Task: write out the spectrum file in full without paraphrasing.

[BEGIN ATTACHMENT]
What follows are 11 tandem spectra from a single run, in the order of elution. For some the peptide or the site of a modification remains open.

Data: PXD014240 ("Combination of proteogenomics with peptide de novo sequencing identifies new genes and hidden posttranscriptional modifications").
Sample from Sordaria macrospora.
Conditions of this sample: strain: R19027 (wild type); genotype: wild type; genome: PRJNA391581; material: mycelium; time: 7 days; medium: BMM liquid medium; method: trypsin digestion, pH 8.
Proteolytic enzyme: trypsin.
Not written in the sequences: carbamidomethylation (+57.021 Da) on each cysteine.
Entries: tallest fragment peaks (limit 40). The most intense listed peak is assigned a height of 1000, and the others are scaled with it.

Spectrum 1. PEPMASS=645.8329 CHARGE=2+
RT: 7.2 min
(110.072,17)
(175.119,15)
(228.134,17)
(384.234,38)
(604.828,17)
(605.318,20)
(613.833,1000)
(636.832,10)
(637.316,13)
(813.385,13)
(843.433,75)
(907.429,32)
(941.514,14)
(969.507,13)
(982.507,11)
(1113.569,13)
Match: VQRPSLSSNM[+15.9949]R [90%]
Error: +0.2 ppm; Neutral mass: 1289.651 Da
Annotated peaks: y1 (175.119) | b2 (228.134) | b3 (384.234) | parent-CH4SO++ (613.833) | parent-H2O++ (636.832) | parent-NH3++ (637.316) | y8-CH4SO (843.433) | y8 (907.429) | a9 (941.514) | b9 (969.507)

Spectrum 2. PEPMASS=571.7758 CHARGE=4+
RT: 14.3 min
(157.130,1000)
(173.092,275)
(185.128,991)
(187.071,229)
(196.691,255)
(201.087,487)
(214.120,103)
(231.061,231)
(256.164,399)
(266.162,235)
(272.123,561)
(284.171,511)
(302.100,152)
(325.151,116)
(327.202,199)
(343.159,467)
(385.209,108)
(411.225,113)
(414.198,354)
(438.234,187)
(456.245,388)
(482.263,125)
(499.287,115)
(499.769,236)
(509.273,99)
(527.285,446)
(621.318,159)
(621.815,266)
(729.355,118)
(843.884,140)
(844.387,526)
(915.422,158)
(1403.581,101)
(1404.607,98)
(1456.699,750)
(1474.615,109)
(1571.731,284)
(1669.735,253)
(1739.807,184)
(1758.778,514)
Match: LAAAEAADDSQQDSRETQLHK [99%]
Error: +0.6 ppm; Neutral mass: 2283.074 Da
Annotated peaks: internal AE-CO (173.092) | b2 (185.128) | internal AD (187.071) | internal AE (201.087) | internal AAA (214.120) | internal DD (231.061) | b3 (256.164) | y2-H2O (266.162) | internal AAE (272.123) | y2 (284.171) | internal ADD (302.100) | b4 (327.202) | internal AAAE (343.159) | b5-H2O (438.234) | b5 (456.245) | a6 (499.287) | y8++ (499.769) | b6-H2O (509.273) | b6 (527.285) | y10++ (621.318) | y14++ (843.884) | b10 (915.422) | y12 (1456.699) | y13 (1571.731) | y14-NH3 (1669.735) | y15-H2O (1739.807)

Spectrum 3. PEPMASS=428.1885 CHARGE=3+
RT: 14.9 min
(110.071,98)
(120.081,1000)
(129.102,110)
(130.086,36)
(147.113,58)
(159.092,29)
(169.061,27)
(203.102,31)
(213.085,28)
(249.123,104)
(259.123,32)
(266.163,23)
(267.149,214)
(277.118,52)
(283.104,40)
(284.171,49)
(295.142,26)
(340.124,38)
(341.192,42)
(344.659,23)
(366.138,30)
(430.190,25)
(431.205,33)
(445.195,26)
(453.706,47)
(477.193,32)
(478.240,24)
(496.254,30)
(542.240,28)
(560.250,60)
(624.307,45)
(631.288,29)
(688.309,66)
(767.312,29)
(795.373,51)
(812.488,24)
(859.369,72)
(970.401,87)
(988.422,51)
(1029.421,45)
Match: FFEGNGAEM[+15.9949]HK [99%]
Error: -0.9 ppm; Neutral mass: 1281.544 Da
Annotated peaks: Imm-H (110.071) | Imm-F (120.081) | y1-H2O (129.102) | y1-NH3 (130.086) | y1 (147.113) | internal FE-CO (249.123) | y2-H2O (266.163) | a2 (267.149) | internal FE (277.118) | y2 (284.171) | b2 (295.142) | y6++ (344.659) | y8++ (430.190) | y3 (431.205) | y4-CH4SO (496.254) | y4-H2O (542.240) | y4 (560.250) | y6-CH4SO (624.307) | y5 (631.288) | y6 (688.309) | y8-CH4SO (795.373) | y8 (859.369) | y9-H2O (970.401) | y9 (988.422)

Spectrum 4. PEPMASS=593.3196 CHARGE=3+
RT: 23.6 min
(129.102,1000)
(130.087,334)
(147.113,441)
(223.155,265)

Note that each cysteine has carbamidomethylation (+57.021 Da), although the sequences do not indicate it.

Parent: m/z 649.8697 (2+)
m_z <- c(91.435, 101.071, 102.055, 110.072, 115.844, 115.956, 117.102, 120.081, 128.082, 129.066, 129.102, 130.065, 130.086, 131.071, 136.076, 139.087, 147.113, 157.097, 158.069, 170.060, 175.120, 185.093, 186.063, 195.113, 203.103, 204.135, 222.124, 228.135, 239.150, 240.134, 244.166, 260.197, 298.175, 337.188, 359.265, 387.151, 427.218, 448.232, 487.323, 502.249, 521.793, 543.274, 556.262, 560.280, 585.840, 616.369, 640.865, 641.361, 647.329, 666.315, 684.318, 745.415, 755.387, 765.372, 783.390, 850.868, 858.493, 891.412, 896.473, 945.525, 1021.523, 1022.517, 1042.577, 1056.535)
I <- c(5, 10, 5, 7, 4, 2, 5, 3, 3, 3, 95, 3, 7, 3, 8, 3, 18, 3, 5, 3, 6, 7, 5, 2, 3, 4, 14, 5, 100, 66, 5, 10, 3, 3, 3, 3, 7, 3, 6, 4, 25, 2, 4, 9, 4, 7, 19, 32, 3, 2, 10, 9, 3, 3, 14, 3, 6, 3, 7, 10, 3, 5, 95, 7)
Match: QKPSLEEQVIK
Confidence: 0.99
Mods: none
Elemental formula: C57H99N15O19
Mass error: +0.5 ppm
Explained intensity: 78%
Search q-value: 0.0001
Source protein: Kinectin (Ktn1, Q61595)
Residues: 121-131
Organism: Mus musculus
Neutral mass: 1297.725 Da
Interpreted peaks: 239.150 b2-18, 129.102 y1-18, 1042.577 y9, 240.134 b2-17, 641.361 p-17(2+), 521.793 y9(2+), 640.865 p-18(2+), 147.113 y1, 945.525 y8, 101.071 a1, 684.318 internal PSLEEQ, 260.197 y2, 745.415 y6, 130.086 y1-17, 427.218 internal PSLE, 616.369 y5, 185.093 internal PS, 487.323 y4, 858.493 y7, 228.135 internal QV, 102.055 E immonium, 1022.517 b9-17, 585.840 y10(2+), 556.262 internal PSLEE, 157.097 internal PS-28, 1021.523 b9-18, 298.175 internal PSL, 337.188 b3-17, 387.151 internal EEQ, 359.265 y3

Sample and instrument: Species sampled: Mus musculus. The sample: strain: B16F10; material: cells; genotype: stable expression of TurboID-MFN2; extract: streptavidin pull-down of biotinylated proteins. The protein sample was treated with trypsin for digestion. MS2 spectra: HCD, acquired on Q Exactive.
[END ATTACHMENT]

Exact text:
What follows are 11 tandem spectra from a single run, in the order of elution. For some the peptide or the site of a modification remains open.

Data: PXD014240 ("Combination of proteogenomics with peptide de novo sequencing identifies new genes and hidden posttranscriptional modifications").
Sample from Sordaria macrospora.
Conditions of this sample: strain: R19027 (wild type); genotype: wild type; genome: PRJNA391581; material: mycelium; time: 7 days; medium: BMM liquid medium; method: trypsin digestion, pH 8.
Proteolytic enzyme: trypsin.
Not written in the sequences: carbamidomethylation (+57.021 Da) on each cysteine.
Entries: tallest fragment peaks (limit 40). The most intense listed peak is assigned a height of 1000, and the others are scaled with it.

Spectrum 1. PEPMASS=645.8329 CHARGE=2+
RT: 7.2 min
(110.072,17)
(175.119,15)
(228.134,17)
(384.234,38)
(604.828,17)
(605.318,20)
(613.833,1000)
(636.832,10)
(637.316,13)
(813.385,13)
(843.433,75)
(907.429,32)
(941.514,14)
(969.507,13)
(982.507,11)
(1113.569,13)
Match: VQRPSLSSNM[+15.9949]R [90%]
Error: +0.2 ppm; Neutral mass: 1289.651 Da
Annotated peaks: y1 (175.119) | b2 (228.134) | b3 (384.234) | parent-CH4SO++ (613.833) | parent-H2O++ (636.832) | parent-NH3++ (637.316) | y8-CH4SO (843.433) | y8 (907.429) | a9 (941.514) | b9 (969.507)

Spectrum 2. PEPMASS=571.7758 CHARGE=4+
RT: 14.3 min
(157.130,1000)
(173.092,275)
(185.128,991)
(187.071,229)
(196.691,255)
(201.087,487)
(214.120,103)
(231.061,231)
(256.164,399)
(266.162,235)
(272.123,561)
(284.171,511)
(302.100,152)
(325.151,116)
(327.202,199)
(343.159,467)
(385.209,108)
(411.225,113)
(414.198,354)
(438.234,187)
(456.245,388)
(482.263,125)
(499.287,115)
(499.769,236)
(509.273,99)
(527.285,446)
(621.318,159)
(621.815,266)
(729.355,118)
(843.884,140)
(844.387,526)
(915.422,158)
(1403.581,101)
(1404.607,98)
(1456.699,750)
(1474.615,109)
(1571.731,284)
(1669.735,253)
(1739.807,184)
(1758.778,514)
Match: LAAAEAADDSQQDSRETQLHK [99%]
Error: +0.6 ppm; Neutral mass: 2283.074 Da
Annotated peaks: internal AE-CO (173.092) | b2 (185.128) | internal AD (187.071) | internal AE (201.087) | internal AAA (214.120) | internal DD (231.061) | b3 (256.164) | y2-H2O (266.162) | internal AAE (272.123) | y2 (284.171) | internal ADD (302.100) | b4 (327.202) | internal AAAE (343.159) | b5-H2O (438.234) | b5 (456.245) | a6 (499.287) | y8++ (499.769) | b6-H2O (509.273) | b6 (527.285) | y10++ (621.318) | y14++ (843.884) | b10 (915.422) | y12 (1456.699) | y13 (1571.731) | y14-NH3 (1669.735) | y15-H2O (1739.807)

Spectrum 3. PEPMASS=428.1885 CHARGE=3+
RT: 14.9 min
(110.071,98)
(120.081,1000)
(129.102,110)
(130.086,36)
(147.113,58)
(159.092,29)
(169.061,27)
(203.102,31)
(213.085,28)
(249.123,104)
(259.123,32)
(266.163,23)
(267.149,214)
(277.118,52)
(283.104,40)
(284.171,49)
(295.142,26)
(340.124,38)
(341.192,42)
(344.659,23)
(366.138,30)
(430.190,25)
(431.205,33)
(445.195,26)
(453.706,47)
(477.193,32)
(478.240,24)
(496.254,30)
(542.240,28)
(560.250,60)
(624.307,45)
(631.288,29)
(688.309,66)
(767.312,29)
(795.373,51)
(812.488,24)
(859.369,72)
(970.401,87)
(988.422,51)
(1029.421,45)
Match: FFEGNGAEM[+15.9949]HK [99%]
Error: -0.9 ppm; Neutral mass: 1281.544 Da
Annotated peaks: Imm-H (110.071) | Imm-F (120.081) | y1-H2O (129.102) | y1-NH3 (130.086) | y1 (147.113) | internal FE-CO (249.123) | y2-H2O (266.163) | a2 (267.149) | internal FE (277.118) | y2 (284.171) | b2 (295.142) | y6++ (344.659) | y8++ (430.190) | y3 (431.205) | y4-CH4SO (496.254) | y4-H2O (542.240) | y4 (560.250) | y6-CH4SO (624.307) | y5 (631.288) | y6 (688.309) | y8-CH4SO (795.373) | y8 (859.369) | y9-H2O (970.401) | y9 (988.422)

Spectrum 4. PEPMASS=593.3196 CHARGE=3+
RT: 23.6 min
(129.102,1000)
(130.087,334)
(147.113,441)
(223.155,265)

Note that each cysteine has carbamidomethylation (+57.021 Da), although the sequences do not indicate it.

Parent: m/z 649.8697 (2+)
m_z <- c(91.435, 101.071, 102.055, 110.072, 115.844, 115.956, 117.102, 120.081, 128.082, 129.066, 129.102, 130.065, 130.086, 131.071, 136.076, 139.087, 147.113, 157.097, 158.069, 170.060, 175.120, 185.093, 186.063, 195.113, 203.103, 204.135, 222.124, 228.135, 239.150, 240.134, 244.166, 260.197, 298.175, 337.188, 359.265, 387.151, 427.218, 448.232, 487.323, 502.249, 521.793, 543.274, 556.262, 560.280, 585.840, 616.369, 640.865, 641.361, 647.329, 666.315, 684.318, 745.415, 755.387, 765.372, 783.390, 850.868, 858.493, 891.412, 896.473, 945.525, 1021.523, 1022.517, 1042.577, 1056.535)
I <- c(5, 10, 5, 7, 4, 2, 5, 3, 3, 3, 95, 3, 7, 3, 8, 3, 18, 3, 5, 3, 6, 7, 5, 2, 3, 4, 14, 5, 100, 66, 5, 10, 3, 3, 3, 3, 7, 3, 6, 4, 25, 2, 4, 9, 4, 7, 19, 32, 3, 2, 10, 9, 3, 3, 14, 3, 6, 3, 7, 10, 3, 5, 95, 7)
Match: QKPSLEEQVIK
Confidence: 0.99
Mods: none
Elemental formula: C57H99N15O19
Mass error: +0.5 ppm
Explained intensity: 78%
Search q-value: 0.0001
Source protein: Kinectin (Ktn1, Q61595)
Residues: 121-131
Organism: Mus musculus
Neutral mass: 1297.725 Da
Interpreted peaks: 239.150 b2-18, 129.102 y1-18, 1042.577 y9, 240.134 b2-17, 641.361 p-17(2+), 521.793 y9(2+), 640.865 p-18(2+), 147.113 y1, 945.525 y8, 101.071 a1, 684.318 internal PSLEEQ, 260.197 y2, 745.415 y6, 130.086 y1-17, 427.218 internal PSLE, 616.369 y5, 185.093 internal PS, 487.323 y4, 858.493 y7, 228.135 internal QV, 102.055 E immonium, 1022.517 b9-17, 585.840 y10(2+), 556.262 internal PSLEE, 157.097 internal PS-28, 1021.523 b9-18, 298.175 internal PSL, 337.188 b3-17, 387.151 internal EEQ, 359.265 y3

Sample and instrument: Species sampled: Mus musculus. The sample: strain: B16F10; material: cells; genotype: stable expression of TurboID-MFN2; extract: streptavidin pull-down of biotinylated proteins. The protein sample was treated with trypsin for digestion. MS2 spectra: HCD, acquired on Q Exactive.